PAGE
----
No business can afford to ignore the penetration of voice as a search interface. An Adobe survey revealed that nearly 48 percent of consumers are using voice for ‘general web searches.’

Thus, ecommerce site owners need to create content that translates to voice devices like smart speakers, smartphones, and other voice assistants. Headless CMS allows you to create content that can be used simultaneously across multiple devices, namely desktops, smartphones, and voice assistants. All you need to ensure is that this content is optimized for voice search. 

How can you do that? 

Prioritize Natural Language, Long-tail Keywords, and Question-Based Keywords

Think in terms of conversations. How would you explain an issue to a friend? You wouldn’t speak in terms of keywords. You would explain the problem in simple terms and offer context. Use this approach when creating content for your headless ecommerce site. 

When you share content that’s natural and easy to understand, Google’s NLP algorithm (BERT) will process the content with ease and reward you with a higher ranking.

Optimize Content for Position Zero aka Featured Snippets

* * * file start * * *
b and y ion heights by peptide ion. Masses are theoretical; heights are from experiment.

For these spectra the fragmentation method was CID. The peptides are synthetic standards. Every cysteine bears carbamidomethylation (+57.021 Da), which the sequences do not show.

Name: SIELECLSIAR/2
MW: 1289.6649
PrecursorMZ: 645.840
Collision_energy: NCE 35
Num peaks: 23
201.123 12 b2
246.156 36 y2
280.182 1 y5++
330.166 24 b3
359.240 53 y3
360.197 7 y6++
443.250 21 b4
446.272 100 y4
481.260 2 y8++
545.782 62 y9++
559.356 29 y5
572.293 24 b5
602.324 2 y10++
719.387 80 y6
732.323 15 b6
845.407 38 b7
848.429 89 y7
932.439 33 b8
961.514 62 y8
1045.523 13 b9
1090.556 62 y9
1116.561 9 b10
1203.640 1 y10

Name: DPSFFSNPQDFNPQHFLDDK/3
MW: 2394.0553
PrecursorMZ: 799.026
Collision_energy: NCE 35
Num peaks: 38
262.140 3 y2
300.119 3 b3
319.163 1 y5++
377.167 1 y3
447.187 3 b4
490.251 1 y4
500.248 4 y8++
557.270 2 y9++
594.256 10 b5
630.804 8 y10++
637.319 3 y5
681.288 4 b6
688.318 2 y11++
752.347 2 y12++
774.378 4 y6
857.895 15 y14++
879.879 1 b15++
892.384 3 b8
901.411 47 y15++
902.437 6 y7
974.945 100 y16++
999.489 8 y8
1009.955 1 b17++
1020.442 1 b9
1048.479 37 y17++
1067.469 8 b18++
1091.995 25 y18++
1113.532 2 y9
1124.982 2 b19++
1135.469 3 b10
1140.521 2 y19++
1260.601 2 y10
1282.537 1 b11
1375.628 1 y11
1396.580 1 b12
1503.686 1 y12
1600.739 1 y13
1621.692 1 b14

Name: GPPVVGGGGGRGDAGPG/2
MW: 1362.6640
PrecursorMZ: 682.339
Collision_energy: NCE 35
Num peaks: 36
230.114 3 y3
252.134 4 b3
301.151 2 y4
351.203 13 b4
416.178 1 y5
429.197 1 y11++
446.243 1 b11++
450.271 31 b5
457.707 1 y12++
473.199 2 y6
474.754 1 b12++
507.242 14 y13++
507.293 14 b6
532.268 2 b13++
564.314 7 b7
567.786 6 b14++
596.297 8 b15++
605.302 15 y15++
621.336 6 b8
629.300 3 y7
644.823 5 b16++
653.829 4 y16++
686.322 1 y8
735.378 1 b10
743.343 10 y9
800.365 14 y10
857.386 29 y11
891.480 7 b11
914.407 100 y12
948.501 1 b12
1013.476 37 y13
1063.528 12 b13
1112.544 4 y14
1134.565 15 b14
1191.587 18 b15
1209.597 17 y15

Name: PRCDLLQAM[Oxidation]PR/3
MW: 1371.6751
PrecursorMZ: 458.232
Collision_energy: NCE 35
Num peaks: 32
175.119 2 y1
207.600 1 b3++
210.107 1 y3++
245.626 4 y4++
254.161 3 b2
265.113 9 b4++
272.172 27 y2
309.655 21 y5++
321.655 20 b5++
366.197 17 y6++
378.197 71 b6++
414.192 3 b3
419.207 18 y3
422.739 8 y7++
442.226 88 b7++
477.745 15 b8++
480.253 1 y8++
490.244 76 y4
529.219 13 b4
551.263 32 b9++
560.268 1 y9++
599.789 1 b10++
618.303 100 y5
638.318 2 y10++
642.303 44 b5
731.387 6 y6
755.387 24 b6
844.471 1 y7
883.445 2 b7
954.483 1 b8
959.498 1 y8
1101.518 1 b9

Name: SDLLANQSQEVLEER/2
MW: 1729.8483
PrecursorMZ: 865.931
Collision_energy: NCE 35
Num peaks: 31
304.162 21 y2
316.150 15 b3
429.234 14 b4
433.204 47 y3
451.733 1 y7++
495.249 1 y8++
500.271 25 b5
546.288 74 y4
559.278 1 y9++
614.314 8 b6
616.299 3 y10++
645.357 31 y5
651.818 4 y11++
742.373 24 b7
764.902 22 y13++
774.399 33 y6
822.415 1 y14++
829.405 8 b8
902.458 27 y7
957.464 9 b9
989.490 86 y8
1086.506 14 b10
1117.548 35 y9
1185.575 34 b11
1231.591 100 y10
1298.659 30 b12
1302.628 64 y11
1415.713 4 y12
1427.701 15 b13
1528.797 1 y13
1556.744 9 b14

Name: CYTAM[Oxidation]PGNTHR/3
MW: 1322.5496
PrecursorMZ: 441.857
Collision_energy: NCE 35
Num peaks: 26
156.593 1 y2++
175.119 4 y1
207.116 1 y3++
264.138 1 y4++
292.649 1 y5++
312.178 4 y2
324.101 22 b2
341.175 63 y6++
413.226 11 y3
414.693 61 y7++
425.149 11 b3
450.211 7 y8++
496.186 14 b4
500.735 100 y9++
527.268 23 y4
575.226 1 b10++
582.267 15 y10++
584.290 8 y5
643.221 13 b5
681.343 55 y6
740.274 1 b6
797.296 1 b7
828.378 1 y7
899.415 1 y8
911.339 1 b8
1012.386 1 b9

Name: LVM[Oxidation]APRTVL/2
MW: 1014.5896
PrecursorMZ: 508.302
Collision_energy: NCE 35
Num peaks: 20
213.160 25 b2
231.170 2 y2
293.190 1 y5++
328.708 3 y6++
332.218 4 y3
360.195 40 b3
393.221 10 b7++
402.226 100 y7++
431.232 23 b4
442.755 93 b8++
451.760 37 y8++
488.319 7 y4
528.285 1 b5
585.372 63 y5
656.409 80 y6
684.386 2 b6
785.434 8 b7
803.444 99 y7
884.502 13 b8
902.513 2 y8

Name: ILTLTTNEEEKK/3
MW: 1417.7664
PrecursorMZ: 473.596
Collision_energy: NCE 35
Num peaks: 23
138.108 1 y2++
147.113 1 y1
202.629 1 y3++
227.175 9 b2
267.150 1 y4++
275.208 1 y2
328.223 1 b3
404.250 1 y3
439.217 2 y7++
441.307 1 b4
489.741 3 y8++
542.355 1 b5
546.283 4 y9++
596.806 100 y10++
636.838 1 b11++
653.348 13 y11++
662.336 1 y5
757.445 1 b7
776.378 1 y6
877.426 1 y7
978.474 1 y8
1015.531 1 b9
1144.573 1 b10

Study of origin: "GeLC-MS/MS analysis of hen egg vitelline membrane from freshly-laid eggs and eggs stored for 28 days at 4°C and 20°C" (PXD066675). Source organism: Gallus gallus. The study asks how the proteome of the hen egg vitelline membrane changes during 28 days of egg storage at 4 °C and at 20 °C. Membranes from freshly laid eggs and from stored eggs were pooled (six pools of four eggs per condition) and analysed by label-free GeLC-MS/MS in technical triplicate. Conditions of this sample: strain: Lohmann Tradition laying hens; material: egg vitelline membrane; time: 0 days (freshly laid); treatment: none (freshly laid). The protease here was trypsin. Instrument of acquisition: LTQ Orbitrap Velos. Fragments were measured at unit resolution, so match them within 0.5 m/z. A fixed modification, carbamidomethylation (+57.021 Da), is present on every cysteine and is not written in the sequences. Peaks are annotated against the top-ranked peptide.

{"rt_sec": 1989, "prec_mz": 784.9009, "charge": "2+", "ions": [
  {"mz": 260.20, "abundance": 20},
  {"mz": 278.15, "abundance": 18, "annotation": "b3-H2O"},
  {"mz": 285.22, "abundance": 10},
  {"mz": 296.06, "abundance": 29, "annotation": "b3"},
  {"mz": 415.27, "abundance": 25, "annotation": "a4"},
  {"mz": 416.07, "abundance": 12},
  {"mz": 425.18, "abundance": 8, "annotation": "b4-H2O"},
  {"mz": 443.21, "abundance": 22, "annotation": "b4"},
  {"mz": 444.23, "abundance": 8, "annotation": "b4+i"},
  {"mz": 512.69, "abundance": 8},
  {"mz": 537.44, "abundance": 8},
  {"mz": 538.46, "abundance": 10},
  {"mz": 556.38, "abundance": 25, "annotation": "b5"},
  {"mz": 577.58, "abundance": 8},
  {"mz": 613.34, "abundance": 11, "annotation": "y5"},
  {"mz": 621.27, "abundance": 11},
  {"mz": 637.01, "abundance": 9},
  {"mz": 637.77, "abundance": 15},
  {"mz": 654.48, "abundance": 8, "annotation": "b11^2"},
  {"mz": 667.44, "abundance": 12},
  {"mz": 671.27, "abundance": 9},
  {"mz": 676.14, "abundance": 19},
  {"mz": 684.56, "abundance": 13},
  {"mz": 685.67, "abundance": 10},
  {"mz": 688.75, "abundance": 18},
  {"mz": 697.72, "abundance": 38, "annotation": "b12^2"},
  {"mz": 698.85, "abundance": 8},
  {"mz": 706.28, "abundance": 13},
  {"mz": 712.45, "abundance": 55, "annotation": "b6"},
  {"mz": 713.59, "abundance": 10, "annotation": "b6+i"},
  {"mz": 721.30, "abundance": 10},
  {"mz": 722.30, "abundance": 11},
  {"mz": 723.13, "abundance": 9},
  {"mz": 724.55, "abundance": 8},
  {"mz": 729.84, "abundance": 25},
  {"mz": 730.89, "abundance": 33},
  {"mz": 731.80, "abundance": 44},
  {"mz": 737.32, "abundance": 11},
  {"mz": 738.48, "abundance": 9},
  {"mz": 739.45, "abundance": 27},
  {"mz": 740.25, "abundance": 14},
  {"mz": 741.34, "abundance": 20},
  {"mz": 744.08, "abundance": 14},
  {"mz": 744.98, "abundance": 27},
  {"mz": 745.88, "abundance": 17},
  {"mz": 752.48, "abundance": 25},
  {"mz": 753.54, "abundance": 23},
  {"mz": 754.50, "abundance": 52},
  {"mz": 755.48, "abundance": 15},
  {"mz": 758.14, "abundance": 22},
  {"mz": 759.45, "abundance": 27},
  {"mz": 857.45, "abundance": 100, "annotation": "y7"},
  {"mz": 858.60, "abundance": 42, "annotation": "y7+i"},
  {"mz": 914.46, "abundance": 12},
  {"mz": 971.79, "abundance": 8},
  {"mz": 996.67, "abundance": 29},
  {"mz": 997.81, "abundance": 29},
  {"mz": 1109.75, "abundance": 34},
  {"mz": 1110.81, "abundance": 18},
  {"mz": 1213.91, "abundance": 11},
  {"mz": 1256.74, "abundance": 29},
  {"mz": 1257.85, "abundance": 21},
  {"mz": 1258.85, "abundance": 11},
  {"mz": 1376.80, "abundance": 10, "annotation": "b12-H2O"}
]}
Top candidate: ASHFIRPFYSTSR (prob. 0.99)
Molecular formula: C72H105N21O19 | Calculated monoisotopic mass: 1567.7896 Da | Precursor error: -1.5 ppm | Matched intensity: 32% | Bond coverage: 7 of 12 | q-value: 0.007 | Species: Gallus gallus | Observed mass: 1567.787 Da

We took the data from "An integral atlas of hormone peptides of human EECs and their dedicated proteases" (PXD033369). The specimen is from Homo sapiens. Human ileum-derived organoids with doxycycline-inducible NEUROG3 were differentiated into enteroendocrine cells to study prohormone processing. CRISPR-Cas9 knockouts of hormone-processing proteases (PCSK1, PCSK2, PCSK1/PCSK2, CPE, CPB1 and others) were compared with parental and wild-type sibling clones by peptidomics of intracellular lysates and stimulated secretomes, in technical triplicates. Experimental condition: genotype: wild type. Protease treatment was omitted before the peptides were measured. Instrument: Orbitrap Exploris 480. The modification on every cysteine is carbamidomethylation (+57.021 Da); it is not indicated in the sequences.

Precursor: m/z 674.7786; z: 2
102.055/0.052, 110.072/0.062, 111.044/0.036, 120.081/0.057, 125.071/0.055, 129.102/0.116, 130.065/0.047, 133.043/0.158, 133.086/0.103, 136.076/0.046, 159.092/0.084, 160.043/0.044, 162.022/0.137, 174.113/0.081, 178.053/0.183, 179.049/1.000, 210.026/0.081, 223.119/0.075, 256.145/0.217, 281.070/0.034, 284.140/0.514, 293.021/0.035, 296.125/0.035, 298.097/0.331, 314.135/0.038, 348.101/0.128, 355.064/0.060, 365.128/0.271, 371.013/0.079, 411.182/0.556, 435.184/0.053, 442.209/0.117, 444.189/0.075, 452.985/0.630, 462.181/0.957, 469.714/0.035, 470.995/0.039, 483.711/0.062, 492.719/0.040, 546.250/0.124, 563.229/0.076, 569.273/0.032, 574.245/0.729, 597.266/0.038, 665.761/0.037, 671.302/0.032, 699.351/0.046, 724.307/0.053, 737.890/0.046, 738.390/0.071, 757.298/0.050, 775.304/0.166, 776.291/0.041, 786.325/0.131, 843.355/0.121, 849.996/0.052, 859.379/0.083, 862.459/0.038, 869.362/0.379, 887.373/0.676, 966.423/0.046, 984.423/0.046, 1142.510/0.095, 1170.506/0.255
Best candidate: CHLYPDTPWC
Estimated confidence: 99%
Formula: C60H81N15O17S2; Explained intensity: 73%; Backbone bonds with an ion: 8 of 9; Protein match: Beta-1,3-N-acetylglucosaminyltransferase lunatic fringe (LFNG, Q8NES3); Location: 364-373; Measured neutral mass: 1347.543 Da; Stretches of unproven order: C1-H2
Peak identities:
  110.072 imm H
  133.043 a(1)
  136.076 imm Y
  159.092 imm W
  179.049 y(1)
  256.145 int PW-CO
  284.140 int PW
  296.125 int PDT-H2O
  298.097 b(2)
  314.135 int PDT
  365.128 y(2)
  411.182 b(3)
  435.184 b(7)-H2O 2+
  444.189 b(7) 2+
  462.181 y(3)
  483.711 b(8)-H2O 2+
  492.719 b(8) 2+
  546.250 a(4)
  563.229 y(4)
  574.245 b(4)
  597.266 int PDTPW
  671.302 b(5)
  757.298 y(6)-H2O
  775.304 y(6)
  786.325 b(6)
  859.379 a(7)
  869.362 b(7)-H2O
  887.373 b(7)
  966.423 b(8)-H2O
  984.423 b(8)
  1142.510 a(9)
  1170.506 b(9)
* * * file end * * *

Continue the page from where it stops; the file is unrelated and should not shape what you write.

Keyword research is indispensable when creating awesome content. Use tools like Google Keyword Planner, MarketMuse, or SEMrush Keyword Research Tool to identify the terms your visitors are using to search for your products or services. These tools inform content decisions by offering relevant short and long-tail keywords. 

Here’s an interesting post from SEMRush that offers valuable tips to optimize your content for voice search. 

Summing Up 

The ecommerce domain is highly competitive with each brand coming up with innovative online experiences to wow their target audience. To stay competitive and improve their site conversions, ecommerce brands should tread the headless commerce path. A headless CMS can help them deliver omnichannel experiences across devices and channels and engage their audience effectively. 

However, when it comes to improving their searchability, headless ecommerce sites need special attention. Since the front-end and back-end components of these sites are decoupled, SEO for headless websites can be puzzling. The SEO best practices shared in this post to improve the visibility of your online store and attract qualified leads. 

So, what are you waiting for? It’s time to get started!